Saturday, April 12, 2014

Rock Wrens at Point Reyes National Seashore

I had only taken a few steps past the gate leading to the Point Reyes Lighthouse when movement on the rocks ahead of me caught my attention.
Along the rocky slope, adjacent to the trail, I discovered a pair of Rock Wrens.  From my position, they looked so tiny, yet they are the size of our Carolina Wrens, and sometimes an inch taller.  Their plumage so closely matched the rocks around them, that if I looked away and they were standing still when I searched again, it took some effort to find them.  
Rock Wrens are at home year-round in this area of coastal California.  
They measure 5 1/2 to 6 1/2 inches from the top of their heads to the tip of their tails and, standing on tall legs, appear more slender than their Carolina Wren cousins. The Birds of North America account of this species describes these wrens as a "mysterious" bird that has been little studied.  That may be, in part, due to its inaccessible nesting habitat.   

And here is one of those mysterious things that little is known about.  A breeding pair creates a "pebble path" three or more inches wide that leads to the nest cavity and the nest. No one actually knows what purpose this structure serves, but a great deal of effort goes into it.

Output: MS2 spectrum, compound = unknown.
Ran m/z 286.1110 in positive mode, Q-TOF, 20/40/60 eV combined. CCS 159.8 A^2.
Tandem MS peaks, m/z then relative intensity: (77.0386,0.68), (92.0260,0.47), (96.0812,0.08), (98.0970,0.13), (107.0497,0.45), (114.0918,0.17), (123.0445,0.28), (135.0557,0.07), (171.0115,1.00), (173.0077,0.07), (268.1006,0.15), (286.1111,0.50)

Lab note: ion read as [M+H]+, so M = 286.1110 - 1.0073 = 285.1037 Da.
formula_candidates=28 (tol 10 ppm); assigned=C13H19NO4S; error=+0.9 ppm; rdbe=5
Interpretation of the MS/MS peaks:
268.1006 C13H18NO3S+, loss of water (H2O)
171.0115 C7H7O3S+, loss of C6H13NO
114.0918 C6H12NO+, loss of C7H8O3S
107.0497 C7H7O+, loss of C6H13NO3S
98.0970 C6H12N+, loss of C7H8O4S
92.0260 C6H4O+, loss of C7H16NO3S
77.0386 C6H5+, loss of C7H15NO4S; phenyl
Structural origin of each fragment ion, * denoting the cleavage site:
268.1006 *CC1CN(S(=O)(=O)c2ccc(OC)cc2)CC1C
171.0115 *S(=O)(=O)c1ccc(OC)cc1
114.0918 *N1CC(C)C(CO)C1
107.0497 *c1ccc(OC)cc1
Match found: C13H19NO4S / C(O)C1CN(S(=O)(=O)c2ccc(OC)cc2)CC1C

As you can see in the images above and below, these loose surfaced, sloping, rock ledges that form the cliffs descending to the Pacific Ocean, are not the most inviting of habitats for extensive human observation. 
Rock wrens are found in western arid areas and usually nest on rocky slopes or any place where there are lots of crevices, passageways, cavities, and "nooks and crannies of diverse sizes and shapes." The male is described as an incredible singer and having a repertoir of over 100 songs.
Both members of the pair gather rocks, sticks, and other extraneous materials (which may include nails and bits of trash) to construct the "pavement" leading to the nest site and the platform on which the nest is built (which the female builds alone).  In one two-hour observation, the female of a pair made 91 trips during the construction of the pavement and nest platform.  All of those rocks were carried in that tiny little bill!  
I don't keep a "life list", but I do know when I've seen a species for the first time.  Another first encounter for me, among many on this trip, and a delightful one!

Next:  Elephant Seals

Point Reyes National Seashore
Stinson Beach
Rock Wren at Cornell's All About Birds
Other "life" birds seen on this trip:  Snowy Plover
Carolina Wren


  1. I loved this series of Wrens and I also love Point Reyes...went many years ago and a Red-tailed Hawk was perched on a rail along the seashore and it allowed me to walk right up to it. I had some kind of little instamatic camera back then, but have never forgotten that close encounter~

    1. I love your story. These are the encounters that endear birds to us forever! Point Reyes is an incredible place.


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